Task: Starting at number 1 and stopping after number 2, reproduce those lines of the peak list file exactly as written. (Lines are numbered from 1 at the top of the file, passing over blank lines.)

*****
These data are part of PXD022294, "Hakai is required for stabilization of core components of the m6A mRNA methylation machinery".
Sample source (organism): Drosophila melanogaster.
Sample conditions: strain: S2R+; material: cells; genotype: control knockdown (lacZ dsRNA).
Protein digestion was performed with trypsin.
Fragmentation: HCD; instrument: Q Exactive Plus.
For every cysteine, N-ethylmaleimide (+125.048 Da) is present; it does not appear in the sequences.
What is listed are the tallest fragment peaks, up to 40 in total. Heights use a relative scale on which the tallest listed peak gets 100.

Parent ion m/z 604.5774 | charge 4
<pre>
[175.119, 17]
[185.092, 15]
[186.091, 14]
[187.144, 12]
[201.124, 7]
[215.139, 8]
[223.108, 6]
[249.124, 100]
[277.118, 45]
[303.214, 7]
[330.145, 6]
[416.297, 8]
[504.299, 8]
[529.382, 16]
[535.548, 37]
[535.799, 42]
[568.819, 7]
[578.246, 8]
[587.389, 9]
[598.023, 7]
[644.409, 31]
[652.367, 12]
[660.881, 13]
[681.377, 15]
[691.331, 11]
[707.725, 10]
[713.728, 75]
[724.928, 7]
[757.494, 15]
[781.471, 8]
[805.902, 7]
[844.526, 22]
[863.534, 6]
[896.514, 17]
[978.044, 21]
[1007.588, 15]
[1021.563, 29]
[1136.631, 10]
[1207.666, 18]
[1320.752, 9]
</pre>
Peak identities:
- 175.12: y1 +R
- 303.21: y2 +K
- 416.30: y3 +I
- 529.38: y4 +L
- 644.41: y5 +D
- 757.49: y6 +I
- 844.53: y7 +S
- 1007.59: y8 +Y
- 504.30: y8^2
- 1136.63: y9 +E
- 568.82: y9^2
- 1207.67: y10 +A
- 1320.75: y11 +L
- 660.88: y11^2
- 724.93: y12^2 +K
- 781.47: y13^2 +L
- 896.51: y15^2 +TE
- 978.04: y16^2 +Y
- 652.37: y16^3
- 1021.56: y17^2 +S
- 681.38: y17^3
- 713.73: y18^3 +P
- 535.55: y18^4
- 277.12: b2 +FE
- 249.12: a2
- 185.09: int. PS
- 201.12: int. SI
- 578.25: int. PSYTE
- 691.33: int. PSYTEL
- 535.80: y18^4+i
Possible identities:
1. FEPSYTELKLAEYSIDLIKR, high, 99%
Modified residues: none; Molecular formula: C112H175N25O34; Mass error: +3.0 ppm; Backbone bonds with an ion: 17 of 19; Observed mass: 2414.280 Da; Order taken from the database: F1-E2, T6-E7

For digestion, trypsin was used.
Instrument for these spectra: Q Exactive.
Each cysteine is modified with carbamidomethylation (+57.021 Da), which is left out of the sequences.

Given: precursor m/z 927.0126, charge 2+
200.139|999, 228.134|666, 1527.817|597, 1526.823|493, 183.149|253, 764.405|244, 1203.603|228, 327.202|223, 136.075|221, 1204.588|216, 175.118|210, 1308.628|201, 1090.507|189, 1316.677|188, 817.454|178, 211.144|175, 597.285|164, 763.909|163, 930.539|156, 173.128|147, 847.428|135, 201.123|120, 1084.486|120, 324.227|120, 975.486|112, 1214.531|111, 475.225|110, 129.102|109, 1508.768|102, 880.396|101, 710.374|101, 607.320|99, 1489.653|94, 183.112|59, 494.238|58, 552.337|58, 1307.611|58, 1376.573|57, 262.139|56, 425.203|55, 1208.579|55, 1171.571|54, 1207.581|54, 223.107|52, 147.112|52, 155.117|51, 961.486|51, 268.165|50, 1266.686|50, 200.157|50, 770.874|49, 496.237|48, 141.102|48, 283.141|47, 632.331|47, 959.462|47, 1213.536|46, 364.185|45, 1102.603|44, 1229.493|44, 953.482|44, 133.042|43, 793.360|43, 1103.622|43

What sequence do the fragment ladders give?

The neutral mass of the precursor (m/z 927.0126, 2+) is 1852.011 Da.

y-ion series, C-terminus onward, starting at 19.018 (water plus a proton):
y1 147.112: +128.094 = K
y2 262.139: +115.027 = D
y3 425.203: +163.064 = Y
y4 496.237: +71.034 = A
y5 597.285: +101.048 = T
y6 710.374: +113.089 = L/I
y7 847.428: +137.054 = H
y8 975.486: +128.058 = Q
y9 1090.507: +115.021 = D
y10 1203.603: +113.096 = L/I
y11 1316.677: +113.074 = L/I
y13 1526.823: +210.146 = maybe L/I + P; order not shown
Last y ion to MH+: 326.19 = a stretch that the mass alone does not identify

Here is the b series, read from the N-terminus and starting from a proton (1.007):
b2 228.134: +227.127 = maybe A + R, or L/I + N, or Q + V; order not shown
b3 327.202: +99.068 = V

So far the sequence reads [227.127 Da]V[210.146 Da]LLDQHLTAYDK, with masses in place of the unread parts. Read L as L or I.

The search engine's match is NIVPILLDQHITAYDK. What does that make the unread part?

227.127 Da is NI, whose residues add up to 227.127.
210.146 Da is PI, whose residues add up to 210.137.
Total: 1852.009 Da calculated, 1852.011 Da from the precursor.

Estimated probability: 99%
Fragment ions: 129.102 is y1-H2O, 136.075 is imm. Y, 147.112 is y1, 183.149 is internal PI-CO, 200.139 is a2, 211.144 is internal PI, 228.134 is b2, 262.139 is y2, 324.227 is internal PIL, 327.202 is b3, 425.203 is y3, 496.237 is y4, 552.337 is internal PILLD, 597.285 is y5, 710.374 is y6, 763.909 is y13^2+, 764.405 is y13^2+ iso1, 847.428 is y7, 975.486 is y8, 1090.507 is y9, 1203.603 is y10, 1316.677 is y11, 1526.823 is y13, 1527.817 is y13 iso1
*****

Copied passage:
These data are part of PXD022294, "Hakai is required for stabilization of core components of the m6A mRNA methylation machinery".
Sample source (organism): Drosophila melanogaster.